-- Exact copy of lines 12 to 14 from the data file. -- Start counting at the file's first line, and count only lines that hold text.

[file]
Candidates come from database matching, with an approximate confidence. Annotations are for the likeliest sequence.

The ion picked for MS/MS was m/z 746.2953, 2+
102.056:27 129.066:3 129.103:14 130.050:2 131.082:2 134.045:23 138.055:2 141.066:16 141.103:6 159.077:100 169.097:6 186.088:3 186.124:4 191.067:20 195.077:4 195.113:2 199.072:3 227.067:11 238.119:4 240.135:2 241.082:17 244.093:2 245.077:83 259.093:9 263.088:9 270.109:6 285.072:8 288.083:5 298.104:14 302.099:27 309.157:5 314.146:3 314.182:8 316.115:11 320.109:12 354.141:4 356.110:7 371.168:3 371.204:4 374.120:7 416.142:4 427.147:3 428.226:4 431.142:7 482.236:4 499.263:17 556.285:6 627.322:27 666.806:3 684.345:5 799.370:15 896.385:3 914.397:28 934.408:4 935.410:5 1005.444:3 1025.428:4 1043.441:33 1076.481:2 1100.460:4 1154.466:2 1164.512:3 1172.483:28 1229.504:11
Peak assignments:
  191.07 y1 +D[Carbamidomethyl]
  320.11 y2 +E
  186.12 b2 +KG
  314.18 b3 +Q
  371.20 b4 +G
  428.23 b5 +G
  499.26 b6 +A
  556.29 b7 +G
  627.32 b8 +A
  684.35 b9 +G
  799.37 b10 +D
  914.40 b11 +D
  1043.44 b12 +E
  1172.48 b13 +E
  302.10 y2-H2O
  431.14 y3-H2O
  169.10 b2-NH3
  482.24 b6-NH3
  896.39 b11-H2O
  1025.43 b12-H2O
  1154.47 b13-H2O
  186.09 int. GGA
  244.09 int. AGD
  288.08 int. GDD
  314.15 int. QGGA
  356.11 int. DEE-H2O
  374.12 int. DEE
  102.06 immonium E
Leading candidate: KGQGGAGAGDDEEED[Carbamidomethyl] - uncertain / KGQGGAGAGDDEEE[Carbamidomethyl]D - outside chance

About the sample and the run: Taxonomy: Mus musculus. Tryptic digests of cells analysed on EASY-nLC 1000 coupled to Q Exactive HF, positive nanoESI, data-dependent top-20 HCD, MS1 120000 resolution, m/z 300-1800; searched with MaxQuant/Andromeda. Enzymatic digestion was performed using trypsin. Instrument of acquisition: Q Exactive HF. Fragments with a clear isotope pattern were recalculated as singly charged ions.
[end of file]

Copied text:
  556.29 b7 +G
  627.32 b8 +A
  684.35 b9 +G